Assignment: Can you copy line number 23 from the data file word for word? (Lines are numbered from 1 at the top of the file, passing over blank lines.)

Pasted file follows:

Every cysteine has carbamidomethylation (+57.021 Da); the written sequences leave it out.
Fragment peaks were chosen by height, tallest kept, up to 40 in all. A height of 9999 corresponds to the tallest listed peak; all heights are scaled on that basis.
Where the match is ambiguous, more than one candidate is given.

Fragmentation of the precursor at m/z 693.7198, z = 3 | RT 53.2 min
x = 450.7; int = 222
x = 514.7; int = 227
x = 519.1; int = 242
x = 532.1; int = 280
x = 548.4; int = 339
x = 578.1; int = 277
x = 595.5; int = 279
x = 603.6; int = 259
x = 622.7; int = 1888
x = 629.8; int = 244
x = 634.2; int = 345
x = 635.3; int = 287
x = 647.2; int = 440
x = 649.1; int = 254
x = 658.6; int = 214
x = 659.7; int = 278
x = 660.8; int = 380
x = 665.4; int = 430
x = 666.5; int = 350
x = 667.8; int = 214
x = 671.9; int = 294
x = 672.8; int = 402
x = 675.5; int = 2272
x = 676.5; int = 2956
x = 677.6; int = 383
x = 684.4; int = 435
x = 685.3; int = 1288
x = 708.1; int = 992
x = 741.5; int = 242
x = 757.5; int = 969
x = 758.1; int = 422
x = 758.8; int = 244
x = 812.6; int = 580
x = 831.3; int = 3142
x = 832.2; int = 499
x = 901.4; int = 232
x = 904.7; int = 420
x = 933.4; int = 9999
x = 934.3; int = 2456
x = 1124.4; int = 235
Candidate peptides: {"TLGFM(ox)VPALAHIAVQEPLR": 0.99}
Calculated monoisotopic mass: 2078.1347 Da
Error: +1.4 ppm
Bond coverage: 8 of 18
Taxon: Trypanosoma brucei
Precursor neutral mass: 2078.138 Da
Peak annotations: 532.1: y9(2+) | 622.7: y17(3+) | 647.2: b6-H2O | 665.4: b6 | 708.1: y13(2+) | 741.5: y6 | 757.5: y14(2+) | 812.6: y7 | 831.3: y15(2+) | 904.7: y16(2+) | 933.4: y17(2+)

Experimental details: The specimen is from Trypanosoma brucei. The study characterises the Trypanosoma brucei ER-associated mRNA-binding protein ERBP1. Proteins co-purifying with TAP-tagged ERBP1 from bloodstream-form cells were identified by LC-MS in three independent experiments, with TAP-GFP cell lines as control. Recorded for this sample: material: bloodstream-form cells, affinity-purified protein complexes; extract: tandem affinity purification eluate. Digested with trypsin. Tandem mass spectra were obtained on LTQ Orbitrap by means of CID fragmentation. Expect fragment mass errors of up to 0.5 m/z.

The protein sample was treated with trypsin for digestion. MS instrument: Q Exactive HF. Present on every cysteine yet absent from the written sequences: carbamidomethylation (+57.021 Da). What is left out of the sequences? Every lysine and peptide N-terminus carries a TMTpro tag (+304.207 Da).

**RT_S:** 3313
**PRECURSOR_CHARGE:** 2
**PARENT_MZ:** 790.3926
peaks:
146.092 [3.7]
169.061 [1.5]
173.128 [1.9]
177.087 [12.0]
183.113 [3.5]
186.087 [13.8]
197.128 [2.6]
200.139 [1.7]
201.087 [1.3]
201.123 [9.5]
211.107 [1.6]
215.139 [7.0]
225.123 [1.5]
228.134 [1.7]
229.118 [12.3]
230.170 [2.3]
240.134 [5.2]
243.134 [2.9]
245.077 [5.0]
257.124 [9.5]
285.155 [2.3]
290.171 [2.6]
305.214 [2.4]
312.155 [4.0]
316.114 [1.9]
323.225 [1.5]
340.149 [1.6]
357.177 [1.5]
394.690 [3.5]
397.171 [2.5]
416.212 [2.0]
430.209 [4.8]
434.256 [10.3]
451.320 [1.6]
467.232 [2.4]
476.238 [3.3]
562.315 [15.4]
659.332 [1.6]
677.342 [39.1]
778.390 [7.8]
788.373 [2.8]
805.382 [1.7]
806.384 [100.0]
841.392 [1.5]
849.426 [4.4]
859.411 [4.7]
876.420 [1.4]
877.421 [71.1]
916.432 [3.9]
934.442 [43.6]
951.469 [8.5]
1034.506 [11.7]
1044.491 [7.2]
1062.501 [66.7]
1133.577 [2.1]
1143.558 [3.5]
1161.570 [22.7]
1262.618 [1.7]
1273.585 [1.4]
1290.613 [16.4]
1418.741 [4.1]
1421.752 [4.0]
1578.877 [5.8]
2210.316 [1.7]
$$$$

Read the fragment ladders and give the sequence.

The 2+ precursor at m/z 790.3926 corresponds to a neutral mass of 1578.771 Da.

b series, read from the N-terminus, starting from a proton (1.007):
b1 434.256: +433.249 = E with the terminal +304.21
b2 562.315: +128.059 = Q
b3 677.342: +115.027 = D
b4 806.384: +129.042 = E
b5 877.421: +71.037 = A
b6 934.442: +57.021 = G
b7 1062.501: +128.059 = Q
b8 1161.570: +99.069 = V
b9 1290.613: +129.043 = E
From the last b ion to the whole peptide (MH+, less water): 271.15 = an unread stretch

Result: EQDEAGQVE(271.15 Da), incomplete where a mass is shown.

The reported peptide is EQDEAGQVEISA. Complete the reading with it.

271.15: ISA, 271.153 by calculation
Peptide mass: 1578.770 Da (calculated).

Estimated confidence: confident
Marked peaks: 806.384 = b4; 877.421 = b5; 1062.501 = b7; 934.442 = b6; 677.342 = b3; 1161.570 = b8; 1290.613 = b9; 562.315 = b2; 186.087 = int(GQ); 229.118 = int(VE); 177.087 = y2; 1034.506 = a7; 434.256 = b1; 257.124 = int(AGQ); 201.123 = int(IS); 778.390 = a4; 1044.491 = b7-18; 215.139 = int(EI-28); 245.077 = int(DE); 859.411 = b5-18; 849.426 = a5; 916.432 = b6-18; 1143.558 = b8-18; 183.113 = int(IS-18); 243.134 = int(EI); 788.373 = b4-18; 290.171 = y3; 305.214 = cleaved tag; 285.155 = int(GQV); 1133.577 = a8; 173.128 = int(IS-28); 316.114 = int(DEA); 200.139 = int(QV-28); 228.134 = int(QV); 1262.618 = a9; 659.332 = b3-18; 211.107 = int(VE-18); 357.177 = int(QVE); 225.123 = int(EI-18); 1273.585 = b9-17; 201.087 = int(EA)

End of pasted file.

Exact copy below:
x = 666.5; int = 350